Risk Factors For Cerebral Oedema In Children And Adolescents With Diabetic Ketoacidosis

Risk Factors For Cerebral Oedema In Children And Adolescents With Diabetic Ketoacidosis

Cerebral oedema (CO) is a rare life-threatening complication of diabetic ketoacidosis (DKA) in children. We analysed the biochemical and therapeutic risk factors for CO in DKA by a retrospective review of 256 children hospitalized for DKA between February 2003 and March 2015. The demographic characteristics, biochemical variables and therapeutic interventions were compared between the patients with and without CO. CO was observed in 22 (8.6%) of the 256 subjects included in the study. One of these patients (5%) had a fatal outcome and two patients (9%) survived with neurological consequences. CO was significantly associated with severe DKA: lower initial venous pH (p < 0.001) and bicarbonate (p < 0.001), higher initial blood glucose (p < 0.01), urea level (p < 0.05) and baseline serum osmolality (р < 0.05). During the treatment of DKA, low serum phosphate level was found to be significantly associated with CO (p < 0.05). We also found significant dependence between the development of CO and the initiation of treatment for DKA in another facility before hospitalization in our hospital (p < 0.05), bicarbonate application (p < 0.001), higher fluid volume infused initially (p < 0.01) and delayed potassium substitution (p < 0.01). Severe ketoacidosis, hyperglycaemia and dehydration at presentation, and low serum phosphate during treatment are significantly related to CO formation in children with DKA. The initial severe acidosis and hyperglycaemia probably cause brain injury which progresses into CO in the course of developing hypophosphatemia and cerebral hypervolemia. Continue reading >>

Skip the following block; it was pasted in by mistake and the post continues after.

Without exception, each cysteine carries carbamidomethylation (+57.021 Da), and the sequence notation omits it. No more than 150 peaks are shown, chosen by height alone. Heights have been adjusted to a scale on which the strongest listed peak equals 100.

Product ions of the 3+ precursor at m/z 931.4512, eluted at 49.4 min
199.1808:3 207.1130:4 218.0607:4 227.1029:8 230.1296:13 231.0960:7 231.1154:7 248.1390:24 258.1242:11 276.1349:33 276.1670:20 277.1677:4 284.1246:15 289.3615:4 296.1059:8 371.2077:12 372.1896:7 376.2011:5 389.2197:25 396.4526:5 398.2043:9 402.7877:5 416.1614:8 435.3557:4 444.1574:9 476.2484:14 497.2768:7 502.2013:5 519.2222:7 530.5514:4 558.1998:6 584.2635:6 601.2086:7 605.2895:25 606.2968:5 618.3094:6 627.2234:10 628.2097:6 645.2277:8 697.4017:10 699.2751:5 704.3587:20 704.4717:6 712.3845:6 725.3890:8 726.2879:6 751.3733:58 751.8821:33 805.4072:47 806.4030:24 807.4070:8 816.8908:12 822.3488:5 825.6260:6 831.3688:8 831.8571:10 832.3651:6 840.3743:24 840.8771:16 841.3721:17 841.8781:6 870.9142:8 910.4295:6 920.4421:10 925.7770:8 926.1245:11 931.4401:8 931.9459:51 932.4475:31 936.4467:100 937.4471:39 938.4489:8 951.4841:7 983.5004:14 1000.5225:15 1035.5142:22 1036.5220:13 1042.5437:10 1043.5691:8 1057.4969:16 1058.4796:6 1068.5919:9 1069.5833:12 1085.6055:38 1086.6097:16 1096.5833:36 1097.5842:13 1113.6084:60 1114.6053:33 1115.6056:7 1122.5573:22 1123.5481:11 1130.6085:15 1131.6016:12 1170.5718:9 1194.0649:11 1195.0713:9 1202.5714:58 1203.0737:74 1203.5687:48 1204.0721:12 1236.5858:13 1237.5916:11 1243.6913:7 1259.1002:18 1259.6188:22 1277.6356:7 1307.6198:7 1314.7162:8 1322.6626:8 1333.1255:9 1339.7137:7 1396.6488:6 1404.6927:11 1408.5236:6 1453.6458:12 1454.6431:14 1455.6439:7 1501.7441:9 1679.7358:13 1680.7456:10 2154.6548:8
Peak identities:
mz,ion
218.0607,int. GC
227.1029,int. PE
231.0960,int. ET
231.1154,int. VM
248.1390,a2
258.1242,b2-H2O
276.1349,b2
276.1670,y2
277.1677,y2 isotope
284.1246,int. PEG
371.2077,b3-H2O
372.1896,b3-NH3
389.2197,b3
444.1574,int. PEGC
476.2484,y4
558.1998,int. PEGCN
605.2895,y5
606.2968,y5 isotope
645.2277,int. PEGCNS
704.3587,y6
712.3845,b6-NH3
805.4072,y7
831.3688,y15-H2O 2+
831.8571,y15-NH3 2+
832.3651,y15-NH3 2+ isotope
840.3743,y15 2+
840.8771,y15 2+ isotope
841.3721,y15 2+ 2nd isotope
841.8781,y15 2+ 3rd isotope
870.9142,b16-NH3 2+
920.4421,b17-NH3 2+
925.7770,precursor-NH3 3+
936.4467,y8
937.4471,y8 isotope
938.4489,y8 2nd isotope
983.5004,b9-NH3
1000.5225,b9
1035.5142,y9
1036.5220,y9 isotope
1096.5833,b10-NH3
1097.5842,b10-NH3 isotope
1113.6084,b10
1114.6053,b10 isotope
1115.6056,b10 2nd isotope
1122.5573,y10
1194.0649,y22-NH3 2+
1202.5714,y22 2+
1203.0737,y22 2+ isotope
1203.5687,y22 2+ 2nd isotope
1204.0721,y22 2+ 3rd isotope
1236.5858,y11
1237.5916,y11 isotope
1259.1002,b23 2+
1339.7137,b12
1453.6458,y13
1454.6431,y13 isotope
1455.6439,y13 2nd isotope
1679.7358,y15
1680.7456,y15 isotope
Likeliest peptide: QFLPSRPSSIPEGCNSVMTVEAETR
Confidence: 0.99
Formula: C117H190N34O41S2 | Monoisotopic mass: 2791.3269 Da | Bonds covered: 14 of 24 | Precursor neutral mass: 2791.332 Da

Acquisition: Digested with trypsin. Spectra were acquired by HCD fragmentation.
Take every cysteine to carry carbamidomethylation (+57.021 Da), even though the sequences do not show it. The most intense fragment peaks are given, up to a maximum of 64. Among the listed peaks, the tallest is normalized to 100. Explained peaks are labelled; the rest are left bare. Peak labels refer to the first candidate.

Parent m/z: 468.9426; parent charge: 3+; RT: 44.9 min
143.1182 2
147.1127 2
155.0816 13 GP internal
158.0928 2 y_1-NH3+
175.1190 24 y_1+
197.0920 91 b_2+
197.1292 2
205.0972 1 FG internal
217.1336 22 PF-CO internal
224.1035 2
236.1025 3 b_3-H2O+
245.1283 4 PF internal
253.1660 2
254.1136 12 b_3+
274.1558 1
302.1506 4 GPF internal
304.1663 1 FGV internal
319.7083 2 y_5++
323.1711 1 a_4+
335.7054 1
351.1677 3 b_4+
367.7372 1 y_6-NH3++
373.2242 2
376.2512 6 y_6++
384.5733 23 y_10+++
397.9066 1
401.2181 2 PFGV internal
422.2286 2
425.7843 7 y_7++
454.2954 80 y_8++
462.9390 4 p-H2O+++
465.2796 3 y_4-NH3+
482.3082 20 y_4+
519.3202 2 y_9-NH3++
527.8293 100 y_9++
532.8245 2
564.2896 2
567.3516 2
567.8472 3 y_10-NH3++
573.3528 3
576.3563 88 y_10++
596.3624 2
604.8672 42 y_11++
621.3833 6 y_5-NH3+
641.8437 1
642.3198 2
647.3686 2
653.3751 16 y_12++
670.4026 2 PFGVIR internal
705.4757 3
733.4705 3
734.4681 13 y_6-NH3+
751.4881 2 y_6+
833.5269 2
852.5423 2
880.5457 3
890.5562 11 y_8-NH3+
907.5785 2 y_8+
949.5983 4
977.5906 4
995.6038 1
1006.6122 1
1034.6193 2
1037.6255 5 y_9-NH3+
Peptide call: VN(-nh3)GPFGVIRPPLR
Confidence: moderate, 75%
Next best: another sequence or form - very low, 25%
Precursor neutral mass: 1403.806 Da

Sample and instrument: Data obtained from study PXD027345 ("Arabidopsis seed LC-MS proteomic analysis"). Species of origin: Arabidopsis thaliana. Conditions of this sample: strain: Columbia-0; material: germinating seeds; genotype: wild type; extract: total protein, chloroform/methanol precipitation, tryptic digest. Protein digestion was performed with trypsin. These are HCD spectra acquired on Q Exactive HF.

Neurological Consequences Of Diabetic Ketoacidosis At Initial Presentation Of Type 1 Diabetes In A Prospective Cohort Study Of Children

Neurological Consequences Of Diabetic Ketoacidosis At Initial Presentation Of Type 1 Diabetes In A Prospective Cohort Study Of Children

Go to: To investigate the impact of new-onset diabetic ketoacidosis (DKA) during childhood on brain morphology and function. Patients aged 6–18 years with and without DKA at diagnosis were studied at four time points: <48 h, 5 days, 28 days, and 6 months postdiagnosis. Patients underwent magnetic resonance imaging (MRI) and spectroscopy with cognitive assessment at each time point. Relationships between clinical characteristics at presentation and MRI and neurologic outcomes were examined using multiple linear regression, repeated-measures, and ANCOVA analyses. Thirty-six DKA and 59 non-DKA patients were recruited between 2004 and 2009. With DKA, cerebral white matter showed the greatest alterations with increased total white matter volume and higher mean diffusivity in the frontal, temporal, and parietal white matter. Total white matter volume decreased over the first 6 months. For gray matter in DKA patients, total volume was lower at baseline and increased over 6 months. Lower levels of N-acetylaspartate were noted at baseline in the frontal gray matter and basal ganglia. Mental state scores were lower at baseline and at 5 days. Of note, although changes in total and regional brain volumes over the first 5 days resolved, they were associated with poorer delayed memory recall and poorer sustained and divided attention at 6 months. Age at time of presentation and pH level were predictors of neuroimaging and functional outcomes. DKA at type 1 diabetes diagnosis results in morphologic and functional brain changes. These changes are associated with adverse neurocognitive outcomes in the medium term. Continue reading >>